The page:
As we approach summerhell Australians have a competition to see which broadcaster or media outlet will use the phrase “tinderbox” first. We have a record of savage bushfires which are remembered decades later with a reverence normally reserved for the horse race, remembrance and invasion day. It was Tasmania’s turn last week with more than 100 houses razed and 100 people still unaccounted for. One death is too many due to a bushfire but Tasmania is not a big state. Such loss is profound.
In the midst of our own Hades Day yesterday I somehow mustered energy to make a proper dinner for the first time in what felt like months. I know it hasn’t been months but it occurred to me that about 80% if the boys’ diet in the last month has been Fruit Loops* and 2-minute noodles. As my mate Jane said, palm oil and sugar, the food stuffs of champions.
I instagramed the shit out of because, quite frankly, that’s what I do and if we’re NOT instagraming the shit out of dinner then did we really have dinner at all?
A lovely follower @clareanna01 left Â a message on the pic:
Please tell me that you made this and that you will add it to your recipe list on your blog? It’s been a sh*thouse [isn’t that adorable, she did that asterix] couple of weeks down in Tassie and for the first time since last Thurs (when the bushfires started) you’ve made me hungry.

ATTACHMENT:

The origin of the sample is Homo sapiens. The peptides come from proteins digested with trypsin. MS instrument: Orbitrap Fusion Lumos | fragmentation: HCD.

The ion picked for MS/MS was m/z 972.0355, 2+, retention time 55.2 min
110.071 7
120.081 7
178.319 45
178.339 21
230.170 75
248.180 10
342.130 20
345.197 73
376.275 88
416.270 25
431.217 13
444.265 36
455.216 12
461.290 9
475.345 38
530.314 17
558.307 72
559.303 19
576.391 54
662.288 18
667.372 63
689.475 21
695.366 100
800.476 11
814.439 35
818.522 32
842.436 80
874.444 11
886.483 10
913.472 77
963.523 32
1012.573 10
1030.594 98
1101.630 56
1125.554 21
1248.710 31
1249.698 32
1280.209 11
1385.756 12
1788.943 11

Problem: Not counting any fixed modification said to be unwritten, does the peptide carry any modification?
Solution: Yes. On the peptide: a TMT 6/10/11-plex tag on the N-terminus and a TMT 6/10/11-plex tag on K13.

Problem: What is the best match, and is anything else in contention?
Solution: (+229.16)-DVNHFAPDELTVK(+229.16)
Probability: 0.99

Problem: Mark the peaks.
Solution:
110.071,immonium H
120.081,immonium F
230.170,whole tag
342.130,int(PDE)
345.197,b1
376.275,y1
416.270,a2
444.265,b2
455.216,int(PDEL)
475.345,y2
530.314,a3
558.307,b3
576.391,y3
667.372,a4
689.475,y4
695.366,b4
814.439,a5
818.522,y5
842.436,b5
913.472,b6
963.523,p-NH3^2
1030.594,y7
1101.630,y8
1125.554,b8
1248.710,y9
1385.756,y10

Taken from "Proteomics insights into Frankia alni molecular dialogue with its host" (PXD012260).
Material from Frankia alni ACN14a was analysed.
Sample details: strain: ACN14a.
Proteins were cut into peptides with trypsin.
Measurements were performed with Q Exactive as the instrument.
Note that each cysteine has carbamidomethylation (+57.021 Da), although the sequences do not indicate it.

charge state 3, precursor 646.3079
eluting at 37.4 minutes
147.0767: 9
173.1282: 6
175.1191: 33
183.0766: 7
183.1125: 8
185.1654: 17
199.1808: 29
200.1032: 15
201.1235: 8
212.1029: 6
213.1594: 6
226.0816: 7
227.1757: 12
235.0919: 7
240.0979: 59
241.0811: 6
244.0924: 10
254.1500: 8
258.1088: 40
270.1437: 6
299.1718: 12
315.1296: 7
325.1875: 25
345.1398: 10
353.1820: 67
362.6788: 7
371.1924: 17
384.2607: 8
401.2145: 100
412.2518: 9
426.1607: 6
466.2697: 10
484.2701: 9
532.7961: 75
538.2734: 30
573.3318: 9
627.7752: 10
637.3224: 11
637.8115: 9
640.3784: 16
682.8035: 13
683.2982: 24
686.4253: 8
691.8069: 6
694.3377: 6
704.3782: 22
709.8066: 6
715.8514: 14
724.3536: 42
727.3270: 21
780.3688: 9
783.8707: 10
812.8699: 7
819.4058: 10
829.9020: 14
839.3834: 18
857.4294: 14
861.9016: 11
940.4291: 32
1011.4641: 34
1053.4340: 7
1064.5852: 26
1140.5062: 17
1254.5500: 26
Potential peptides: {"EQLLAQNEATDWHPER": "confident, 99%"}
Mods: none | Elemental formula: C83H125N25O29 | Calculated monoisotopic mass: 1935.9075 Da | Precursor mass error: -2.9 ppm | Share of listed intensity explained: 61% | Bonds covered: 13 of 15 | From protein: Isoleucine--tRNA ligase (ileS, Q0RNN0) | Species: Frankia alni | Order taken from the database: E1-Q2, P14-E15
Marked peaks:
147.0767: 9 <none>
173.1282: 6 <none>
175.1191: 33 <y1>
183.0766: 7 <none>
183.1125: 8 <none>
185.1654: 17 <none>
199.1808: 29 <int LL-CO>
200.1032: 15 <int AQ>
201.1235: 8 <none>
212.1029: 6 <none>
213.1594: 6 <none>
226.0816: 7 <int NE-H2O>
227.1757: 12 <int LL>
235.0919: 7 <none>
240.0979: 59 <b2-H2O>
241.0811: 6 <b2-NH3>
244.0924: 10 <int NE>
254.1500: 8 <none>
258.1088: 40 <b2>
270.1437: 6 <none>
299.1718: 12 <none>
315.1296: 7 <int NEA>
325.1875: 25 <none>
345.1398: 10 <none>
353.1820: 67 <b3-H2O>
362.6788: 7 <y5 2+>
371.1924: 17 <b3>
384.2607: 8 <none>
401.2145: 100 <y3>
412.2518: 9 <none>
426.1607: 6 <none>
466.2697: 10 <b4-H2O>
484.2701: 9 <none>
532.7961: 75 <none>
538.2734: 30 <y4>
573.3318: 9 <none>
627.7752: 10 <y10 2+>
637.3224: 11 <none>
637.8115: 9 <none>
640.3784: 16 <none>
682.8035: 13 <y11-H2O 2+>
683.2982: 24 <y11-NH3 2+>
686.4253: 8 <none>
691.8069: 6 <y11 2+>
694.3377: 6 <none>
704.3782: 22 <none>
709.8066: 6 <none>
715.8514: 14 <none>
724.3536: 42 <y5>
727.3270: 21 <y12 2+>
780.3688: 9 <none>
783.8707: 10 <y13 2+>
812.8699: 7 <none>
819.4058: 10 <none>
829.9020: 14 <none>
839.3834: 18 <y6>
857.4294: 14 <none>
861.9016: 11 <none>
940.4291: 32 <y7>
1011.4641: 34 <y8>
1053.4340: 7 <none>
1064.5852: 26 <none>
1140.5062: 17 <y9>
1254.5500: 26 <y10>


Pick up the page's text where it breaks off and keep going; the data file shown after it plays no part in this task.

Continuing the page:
I promised her I’d post the recipes that night and then promptly fell into a codeine induced coma (until I woke up and read from about 1am to 4am because I AM READING AGAIN, thank you Nexus table that I got for my 40th!). Nice work Kim, bring someone traumatised back to the table, make promises and then leave them hungry.
So here we go, a day late but here. A dinner for hot summer nights.
Lime and mint chicken
1kg chicken thighs, cut into strips (depending on how big they are)
1 lime, cut into rough wedges which you then, using your hands, squeeze the juice out of over the chicken and then add the rinds to the bowl
couple of garlic cloves you’ve just smashed with the side of a knife so you can lose the skins
handful of sprigs of mint you’ve roughly torn up or chopped
pinch of salt, couple of turns of the pepper grinder and a few lugs of olive oil
Get your hands in there and smoosh it all together then let it marinate for as long as you’ve got – I gave it a couple of hours in a rare moment of foresight.
Cook on the bbq until done.
I have no idea if this salad is an Australian invention. It smacks of something that Americans would go giddy over and I really don’t want it to be something this country can claim ownership of. It is NOT in the league of the lamington, the pavlova or the ANZAC biscuit although granted it is just as addictive.
It’s officially called Chang’s Noodle Salad I call it The Bogan Salad because COME ON, the ONLY salad ingredient in this is the wombok cabbage. There are shallots in it as well but let’s face it, that we’re listing that as evidence it is a salad is evidence THIS IS NOT A SALAD. What it is is a vehicle for fried noodles, toasted nuts and a dressing made of a LOT of oil, sugar and some more oil.